Purpose: To assess the knowledge of diabetes mellitus among diabetes patients and to identify knowledge deficits and patient specific characteristics that are associated with this knowledge.
Methods: This was a descriptive cross sectional observational clinic study conducted among previously diagnosed patients with diabetes attending the Consultant Outpatient Departments (COPD) of the University of Benin Teaching Hospital (UBTH). The study employed the use of a 14-item Diabetes Knowledge Test (DKT), developed by the University of Michigan Diabetes Research and Training Centre (MDRTC) and a demographic questionnaire to assess patient’s knowledge and its association with some patient specific variables.
Results: The overall mean knowledge score of the subjects was 5.54 ± 2.3 (39.5 % ± 16.7 %) range 7 - 79 %. There was no statistically significant difference in knowledge scores with respect to family history of the disease, recent training in DM, age and sex p > 0.05. Respondents without any formal education scored significantly higher in the DKT (7.0 ± 2.27) followed by those with post graduate and University education 6.67 ± 2.41 and 6.65 ± 2.41 respectively. Higher score on the DKT was significantly correlated with duration of disease awareness (r = 0.217; 95 %CI = 0.02 – 0.39, p <0.05) but not associated with improved glucose control as measured by FBG levels. (r = -0.073; 95 %CI = -0.277 - 0.137, p > 0.05). Only 12 (13.5 %) of the respondents had FBG levels with the normal range of 5.6 – 6.9 mmole/L.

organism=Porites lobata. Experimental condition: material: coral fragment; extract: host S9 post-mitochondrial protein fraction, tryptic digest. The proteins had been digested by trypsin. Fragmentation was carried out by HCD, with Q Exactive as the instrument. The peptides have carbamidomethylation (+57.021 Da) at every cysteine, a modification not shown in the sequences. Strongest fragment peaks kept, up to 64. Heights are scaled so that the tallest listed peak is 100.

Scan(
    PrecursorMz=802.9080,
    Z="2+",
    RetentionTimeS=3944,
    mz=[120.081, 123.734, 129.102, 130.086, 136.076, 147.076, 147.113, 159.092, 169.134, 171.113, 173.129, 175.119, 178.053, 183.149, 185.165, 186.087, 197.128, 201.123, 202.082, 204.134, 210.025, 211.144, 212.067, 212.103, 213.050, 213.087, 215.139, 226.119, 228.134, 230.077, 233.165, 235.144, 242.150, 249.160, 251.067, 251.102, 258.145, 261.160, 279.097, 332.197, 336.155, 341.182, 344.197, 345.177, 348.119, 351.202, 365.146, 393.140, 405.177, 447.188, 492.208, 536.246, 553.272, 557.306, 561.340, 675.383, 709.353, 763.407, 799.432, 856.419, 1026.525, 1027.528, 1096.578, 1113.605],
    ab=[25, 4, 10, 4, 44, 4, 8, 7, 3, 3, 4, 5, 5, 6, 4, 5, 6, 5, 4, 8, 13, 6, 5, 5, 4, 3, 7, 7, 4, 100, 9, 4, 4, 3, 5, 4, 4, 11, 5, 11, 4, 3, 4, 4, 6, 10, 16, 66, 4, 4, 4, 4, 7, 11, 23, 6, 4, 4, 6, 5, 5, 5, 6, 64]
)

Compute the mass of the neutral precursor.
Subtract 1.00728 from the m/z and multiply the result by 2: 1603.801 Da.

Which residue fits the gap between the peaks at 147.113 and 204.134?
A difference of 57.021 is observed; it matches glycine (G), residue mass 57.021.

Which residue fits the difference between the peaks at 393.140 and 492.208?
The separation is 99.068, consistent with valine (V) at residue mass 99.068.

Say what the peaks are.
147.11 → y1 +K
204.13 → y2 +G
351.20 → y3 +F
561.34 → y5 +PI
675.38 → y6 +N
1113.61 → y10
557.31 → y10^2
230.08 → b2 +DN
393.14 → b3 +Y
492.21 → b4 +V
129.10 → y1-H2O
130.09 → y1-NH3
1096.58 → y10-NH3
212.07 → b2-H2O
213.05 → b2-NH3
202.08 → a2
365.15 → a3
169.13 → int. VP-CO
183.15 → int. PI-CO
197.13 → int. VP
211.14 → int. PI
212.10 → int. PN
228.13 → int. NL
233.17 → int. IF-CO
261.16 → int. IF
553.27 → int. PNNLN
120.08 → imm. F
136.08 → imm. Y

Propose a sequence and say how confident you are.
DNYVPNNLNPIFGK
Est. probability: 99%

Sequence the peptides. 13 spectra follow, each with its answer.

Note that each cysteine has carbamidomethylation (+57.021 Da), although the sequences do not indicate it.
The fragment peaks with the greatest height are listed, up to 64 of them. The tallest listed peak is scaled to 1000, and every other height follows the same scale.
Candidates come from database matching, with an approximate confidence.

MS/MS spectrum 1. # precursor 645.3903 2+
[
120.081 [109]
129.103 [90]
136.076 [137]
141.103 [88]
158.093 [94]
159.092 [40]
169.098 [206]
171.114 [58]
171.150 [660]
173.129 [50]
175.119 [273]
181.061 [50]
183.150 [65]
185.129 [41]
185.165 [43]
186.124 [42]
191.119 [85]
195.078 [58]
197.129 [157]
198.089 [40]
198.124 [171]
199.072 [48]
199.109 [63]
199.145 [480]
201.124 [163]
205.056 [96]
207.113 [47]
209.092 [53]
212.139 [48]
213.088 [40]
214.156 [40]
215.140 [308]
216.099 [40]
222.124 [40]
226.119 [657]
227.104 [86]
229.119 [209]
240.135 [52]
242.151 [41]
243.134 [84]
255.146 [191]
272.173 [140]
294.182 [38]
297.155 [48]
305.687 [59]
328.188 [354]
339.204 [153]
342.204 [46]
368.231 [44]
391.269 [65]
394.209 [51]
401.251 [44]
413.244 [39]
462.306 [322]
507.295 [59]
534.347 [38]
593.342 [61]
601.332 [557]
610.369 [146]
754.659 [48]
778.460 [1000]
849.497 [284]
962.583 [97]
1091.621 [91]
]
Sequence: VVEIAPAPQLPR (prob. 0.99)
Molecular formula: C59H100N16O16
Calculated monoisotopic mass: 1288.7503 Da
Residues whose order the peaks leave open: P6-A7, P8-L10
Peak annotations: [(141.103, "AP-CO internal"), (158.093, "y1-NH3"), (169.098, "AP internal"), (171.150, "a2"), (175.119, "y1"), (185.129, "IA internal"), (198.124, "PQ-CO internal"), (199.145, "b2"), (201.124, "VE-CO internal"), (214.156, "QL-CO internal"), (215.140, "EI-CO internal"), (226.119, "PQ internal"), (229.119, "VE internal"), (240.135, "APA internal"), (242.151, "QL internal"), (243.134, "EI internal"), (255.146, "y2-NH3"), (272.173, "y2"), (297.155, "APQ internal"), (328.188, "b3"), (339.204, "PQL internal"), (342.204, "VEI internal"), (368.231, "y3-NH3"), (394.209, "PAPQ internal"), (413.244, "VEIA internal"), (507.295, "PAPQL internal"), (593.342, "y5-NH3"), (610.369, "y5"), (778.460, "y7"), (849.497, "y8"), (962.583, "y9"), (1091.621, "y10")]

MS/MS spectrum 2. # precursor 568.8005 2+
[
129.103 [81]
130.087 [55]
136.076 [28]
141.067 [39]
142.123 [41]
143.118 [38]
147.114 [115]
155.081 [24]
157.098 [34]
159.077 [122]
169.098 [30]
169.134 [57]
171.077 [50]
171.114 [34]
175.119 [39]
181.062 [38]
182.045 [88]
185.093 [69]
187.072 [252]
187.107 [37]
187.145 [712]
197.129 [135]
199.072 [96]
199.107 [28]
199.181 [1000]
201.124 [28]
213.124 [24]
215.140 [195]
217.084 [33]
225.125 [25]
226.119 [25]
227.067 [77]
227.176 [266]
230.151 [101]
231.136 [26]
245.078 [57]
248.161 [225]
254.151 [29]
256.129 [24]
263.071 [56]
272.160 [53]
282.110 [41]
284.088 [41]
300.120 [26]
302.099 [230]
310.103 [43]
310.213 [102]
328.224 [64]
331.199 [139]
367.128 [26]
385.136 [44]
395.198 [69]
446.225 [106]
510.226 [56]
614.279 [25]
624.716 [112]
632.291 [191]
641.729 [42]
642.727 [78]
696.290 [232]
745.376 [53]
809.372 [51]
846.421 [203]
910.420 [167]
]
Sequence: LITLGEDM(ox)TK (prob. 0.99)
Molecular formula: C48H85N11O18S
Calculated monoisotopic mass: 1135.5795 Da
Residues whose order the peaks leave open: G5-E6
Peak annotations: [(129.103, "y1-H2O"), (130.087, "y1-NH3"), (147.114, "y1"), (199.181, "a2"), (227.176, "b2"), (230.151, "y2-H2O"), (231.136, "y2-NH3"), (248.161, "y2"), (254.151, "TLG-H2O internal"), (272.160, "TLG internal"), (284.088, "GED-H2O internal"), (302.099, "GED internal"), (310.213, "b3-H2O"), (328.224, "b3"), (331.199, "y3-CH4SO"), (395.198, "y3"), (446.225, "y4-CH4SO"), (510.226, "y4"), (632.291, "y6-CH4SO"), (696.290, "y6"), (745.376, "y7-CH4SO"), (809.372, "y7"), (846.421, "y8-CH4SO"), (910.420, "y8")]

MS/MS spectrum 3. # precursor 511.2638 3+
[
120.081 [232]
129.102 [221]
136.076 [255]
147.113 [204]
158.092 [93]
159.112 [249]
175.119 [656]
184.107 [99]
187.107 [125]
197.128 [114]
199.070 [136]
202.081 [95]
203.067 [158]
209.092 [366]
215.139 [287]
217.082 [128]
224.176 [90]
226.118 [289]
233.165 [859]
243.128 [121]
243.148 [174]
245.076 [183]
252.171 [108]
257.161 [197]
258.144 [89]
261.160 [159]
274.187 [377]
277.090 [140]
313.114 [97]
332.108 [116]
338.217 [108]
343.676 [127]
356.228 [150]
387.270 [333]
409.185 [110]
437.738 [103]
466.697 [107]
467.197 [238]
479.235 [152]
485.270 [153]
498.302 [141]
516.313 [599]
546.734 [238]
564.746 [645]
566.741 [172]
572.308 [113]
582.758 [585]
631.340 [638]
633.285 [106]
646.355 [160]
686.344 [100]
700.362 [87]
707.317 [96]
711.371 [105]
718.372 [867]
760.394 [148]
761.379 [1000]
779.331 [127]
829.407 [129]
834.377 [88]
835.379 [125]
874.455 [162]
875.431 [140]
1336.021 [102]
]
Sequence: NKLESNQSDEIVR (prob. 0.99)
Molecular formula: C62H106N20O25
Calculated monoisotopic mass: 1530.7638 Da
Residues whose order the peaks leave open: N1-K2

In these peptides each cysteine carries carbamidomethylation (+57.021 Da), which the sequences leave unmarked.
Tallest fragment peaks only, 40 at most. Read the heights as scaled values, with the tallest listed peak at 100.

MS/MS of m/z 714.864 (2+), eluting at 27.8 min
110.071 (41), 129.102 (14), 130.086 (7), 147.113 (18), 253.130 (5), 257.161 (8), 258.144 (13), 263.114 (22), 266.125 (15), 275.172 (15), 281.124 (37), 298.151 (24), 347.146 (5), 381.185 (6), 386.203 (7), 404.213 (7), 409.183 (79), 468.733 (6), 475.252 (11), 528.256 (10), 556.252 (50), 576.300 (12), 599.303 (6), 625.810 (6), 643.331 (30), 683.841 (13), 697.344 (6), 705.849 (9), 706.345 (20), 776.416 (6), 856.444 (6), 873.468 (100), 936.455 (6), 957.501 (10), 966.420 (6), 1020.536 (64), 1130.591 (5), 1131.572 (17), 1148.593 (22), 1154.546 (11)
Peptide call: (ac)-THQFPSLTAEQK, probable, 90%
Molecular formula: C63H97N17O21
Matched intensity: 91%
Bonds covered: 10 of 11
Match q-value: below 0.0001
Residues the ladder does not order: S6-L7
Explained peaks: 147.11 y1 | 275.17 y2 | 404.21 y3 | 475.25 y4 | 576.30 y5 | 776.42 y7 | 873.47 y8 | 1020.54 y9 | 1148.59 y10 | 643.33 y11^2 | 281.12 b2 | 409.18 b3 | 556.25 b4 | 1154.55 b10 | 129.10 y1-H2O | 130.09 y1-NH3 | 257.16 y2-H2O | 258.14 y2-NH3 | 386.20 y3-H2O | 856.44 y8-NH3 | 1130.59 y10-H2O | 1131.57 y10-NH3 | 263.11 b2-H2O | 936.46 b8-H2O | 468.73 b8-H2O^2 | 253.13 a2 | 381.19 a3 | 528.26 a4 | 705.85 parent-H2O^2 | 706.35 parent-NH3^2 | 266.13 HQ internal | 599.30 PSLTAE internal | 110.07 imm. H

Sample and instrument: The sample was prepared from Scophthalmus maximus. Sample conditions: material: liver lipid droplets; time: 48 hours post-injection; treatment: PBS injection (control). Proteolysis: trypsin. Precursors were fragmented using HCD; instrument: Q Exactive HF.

Conclusion: Respondents’ knowledge of diabetes mellitus based on the DKT was very poor. There were knowledge deficits which relate to misconceptions in the diabetics diet and knowledge of blood glucose monitoring with glycosylated haemoglobin test. Longer duration of diabetes, irrespective of educational status, was associated with higher knowledge score.